Besides the two combatants, it is unlikely that any two countries are watching the Russian invasion of Ukraine more closely than China and Taiwan. And yes, I know that Taiwan is not officially an “independent” country, but let us deal with reality instead of the Chinese-preferred illusion of Taiwan as a subservient rebel province belonging under the thumb of the Chinese communist party.
Taiwan is undoubtedly fully aware that Ukraine’s precarious present situation is a glimpse of its own foreboding future, as China has made no secret of its intention to one day reunite the two states under one (communist Chinese) flag. Given that Taiwan is unlikely to acquiesce peacefully to such a forced reunification, the most realistic outcome following such an advance by China is a war of aggression and attrition launched from mainland China against Taiwan.
The role of geography
That leads to the first lesson we should take away from Russia’s invasion of Ukraine. Namely, that Russia invaded a relatively large continental European country. Taiwan, on the other hand, is a smaller country, and an island just 100 miles off China’s eastern shore. This means that a Chinese maritime invasion of Taiwan will look decidedly different from Russia’s land invasion of Ukraine. Prior to invading, Russia amassed its Battalion Tactical Groups (BTGs) on Ukraine’s border, in front of the watching world, and under the barely concealing fig leaf of “military exercises.” It then crossed the Ukrainian border in a slapdash and ill-supported invasion that lacked coordination, planning, logistical support, or even clear strategic and tactical goals.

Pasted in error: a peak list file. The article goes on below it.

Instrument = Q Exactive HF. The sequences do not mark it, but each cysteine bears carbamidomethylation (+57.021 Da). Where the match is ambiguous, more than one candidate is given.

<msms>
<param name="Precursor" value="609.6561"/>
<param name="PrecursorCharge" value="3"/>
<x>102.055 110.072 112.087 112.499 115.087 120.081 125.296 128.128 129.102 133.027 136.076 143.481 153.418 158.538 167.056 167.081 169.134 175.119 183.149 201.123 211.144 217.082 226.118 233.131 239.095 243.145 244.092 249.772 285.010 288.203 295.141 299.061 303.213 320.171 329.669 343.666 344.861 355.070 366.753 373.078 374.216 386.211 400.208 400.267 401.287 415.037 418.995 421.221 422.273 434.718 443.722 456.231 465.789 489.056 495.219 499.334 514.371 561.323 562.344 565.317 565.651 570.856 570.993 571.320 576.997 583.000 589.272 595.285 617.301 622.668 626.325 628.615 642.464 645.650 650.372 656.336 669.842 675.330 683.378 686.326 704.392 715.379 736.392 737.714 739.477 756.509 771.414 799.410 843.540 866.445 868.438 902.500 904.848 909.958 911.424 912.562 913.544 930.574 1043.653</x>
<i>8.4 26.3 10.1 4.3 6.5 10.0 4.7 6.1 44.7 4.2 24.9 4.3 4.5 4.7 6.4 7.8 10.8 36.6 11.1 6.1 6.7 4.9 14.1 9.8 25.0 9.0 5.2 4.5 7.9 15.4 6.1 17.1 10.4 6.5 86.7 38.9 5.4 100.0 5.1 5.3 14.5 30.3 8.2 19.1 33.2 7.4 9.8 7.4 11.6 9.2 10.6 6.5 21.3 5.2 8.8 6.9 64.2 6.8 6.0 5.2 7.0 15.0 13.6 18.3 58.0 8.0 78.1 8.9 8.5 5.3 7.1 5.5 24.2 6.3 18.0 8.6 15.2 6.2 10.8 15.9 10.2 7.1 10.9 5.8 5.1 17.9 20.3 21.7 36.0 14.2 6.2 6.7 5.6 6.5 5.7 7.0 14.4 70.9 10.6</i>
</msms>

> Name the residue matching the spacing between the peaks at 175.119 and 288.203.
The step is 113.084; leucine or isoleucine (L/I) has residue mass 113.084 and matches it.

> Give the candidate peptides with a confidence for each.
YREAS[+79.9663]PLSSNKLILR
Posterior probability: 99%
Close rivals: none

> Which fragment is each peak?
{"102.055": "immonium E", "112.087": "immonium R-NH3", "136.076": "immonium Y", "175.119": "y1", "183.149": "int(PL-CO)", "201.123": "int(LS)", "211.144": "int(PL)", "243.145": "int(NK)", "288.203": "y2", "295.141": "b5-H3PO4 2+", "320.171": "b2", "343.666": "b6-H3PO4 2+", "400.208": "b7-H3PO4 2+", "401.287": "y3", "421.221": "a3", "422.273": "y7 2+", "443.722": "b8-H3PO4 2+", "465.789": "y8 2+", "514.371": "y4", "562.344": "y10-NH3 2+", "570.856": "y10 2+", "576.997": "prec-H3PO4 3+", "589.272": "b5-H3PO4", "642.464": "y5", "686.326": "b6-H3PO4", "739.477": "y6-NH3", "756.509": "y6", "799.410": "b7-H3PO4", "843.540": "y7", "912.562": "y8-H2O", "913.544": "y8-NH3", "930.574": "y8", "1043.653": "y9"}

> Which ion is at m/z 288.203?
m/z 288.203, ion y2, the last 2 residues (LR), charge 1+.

China, on the other hand, will have to take a different approach should it invade Taiwan: It has to cross the Taiwan Strait with an adequate invasion force if it hopes to seize and hold Taiwanese territory. Making an amphibious landing, and one that is not easily foreseen in its preparatory phase, is an altogether different operation than rolling across a land border with tanks and infantry. Although China could also use the fig leaf of military exercises to build up its forces, such a feint will be less likely to succeed in the wake of recent assessments that Xi Jinping seeks to take Taiwan back within his lifetime.